The movement of the sun across the sky, reflected and refracted by the pool and mirrored ceiling, encourages an awareness of time spent in shared experience and in contemplation. The design aligns material and historical inspirations from Mexico and the UK with a concept that has been central to our practice from the beginning — the expression of time in architecture through inventive use of everyday materials and simple forms. For the Serpentine Pavilion, we add the materials of light and shadow, reflection and refraction, turning the building into a timepiece that charts the passage of the day.
Frida Escobedo Taller de Arquitectura

Design team:

Pavilion Architect: Frida Escobedo
Pavilion Architectural Team
Project Leader: Matthew Kennedy
Team: José María Gómez de León Federica Lombardi Andrés Harvey Héctor Arce Carlos Hernández Mario González Elisa Herrera
Project Directors: Hans Ulrich Obrist, Artistic Director, and Yana Peel, CEO Serpentine Galleries
Project Leader: Julie Burnell, Head of Construction and Buildings Serpentine Galleries
Project Curators: Rebecca Lewin, Curator; Joseph Constable, Assistant Curator; Serpentine Galleries

Project partners:

Technical Consultant: David Glover
Technical Advisors: AECOM, Jon Leach, Amy Koerbel, Michael Orr, Madalina Aghinitei, Katja Leszczynska, Jack Wilshaw, Sam Saunders, Carlos Lopes, Ulrich Groenewald, Javier Fanals
Town Planning Consultants: DP9, Barnaby Collins, Georgina Redpath
Construction: Stage One Creative Services Ltd, Tiff Blakey, Ted Featonby, Tim Leigh, Mark Johnson,
Health & Safety: Gallowglass, Steve Kearney, Managing Partner, Alan Blake, Site Engineering Surveys Ltd, John Gaffney, Jonathan Fox, Grant Fiddes
The Technical Department: Jeremy Singleton

Serpentine Board Of Trustees: Michael Bloomberg, Chairman
Sir David Adjaye OBE, Architect
Exhibition Patron: Lord Richard Rogers, Architect
The Royal Parks: Andrew Scattergood, CEO; Dennis Clarke, Head of Park Services; Andrew Williams, Park Manager
Westminster City Council: Hassan Lashkariani, District Surveyor’s Office (Building Control), Jenny Wilson, Licensing Authority; David Nevitt, Environmental Health Officer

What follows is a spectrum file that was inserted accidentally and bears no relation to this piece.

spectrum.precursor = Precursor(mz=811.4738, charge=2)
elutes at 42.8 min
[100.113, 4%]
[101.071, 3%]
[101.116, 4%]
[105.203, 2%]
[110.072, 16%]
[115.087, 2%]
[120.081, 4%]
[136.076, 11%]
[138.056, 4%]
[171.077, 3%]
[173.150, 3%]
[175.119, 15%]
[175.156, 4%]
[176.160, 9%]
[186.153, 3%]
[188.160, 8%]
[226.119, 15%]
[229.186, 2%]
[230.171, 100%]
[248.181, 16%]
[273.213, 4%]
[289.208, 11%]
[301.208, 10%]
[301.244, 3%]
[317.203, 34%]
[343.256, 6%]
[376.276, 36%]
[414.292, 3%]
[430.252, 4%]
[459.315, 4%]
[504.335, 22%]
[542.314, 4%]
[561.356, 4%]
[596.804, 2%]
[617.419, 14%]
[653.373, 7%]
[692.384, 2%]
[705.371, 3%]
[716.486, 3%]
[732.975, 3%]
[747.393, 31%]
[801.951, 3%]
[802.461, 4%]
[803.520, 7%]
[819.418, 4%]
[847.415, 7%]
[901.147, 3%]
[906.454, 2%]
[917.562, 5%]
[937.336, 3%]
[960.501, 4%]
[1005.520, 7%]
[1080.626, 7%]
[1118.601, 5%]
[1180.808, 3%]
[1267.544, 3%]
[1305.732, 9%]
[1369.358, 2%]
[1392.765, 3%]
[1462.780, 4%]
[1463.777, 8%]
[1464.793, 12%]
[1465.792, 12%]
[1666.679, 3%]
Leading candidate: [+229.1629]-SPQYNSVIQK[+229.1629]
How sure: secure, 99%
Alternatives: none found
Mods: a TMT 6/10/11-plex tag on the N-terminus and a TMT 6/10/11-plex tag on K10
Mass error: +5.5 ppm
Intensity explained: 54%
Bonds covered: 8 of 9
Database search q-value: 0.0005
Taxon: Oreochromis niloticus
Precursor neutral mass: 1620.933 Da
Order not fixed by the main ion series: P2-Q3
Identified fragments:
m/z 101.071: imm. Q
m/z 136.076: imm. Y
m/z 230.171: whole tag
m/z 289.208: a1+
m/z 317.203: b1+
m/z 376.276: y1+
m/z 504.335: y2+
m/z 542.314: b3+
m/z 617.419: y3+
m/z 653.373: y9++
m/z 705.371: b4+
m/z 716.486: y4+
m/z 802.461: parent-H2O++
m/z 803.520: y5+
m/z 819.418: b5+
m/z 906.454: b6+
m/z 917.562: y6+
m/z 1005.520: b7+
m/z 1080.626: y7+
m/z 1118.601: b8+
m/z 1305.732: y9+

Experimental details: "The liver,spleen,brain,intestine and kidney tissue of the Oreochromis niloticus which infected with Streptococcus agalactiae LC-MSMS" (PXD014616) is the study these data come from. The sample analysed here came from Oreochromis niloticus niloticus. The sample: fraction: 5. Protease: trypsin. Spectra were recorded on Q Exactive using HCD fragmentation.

Westminster City Council Planning Office
London Fire and Emergency Planning Authority
London Region, English Heritage
Friends of Hyde Park and Kensington Gardens

Photographer: 2018 Iwan Baan

Serpentine Pavilion 2018, designed by Frida Escobedo, Serpentine Gallery, London (15 June – 7 October 2018) © Frida Escobedo, Taller de Arquitectura

Serpentine Pavilion 2018 by Frida Escobedo | Installations

Serpentine Pavilion 2018, designed by Frida Escobedo, Serpentine Gallery, London (15 June – 7 October 2018) © Frida Escobedo, Taller de Arquitectura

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Photographer: 2018 Iwan Baan

Serpentine Pavilion 2018, designed by Frida Escobedo, Serpentine Gallery, London (15 June – 7 October 2018) © Frida Escobedo, Taller de Arquitectura

Serpentine Pavilion 2018 by Frida Escobedo | Installations

Serpentine Pavilion 2018, designed by Frida Escobedo, Serpentine Gallery, London (15 June – 7 October 2018) © Frida Escobedo, Taller de Arquitectura

×

Photographer: 2018 Iwan Baan

Serpentine Pavilion 2018, designed by Frida Escobedo, Serpentine Gallery, London (15 June – 7 October 2018) © Frida Escobedo, Taller de Arquitectura

Serpentine Pavilion 2018 by Frida Escobedo | Installations

Serpentine Pavilion 2018, designed by Frida Escobedo, Serpentine Gallery, London (15 June – 7 October 2018) © Frida Escobedo, Taller de Arquitectura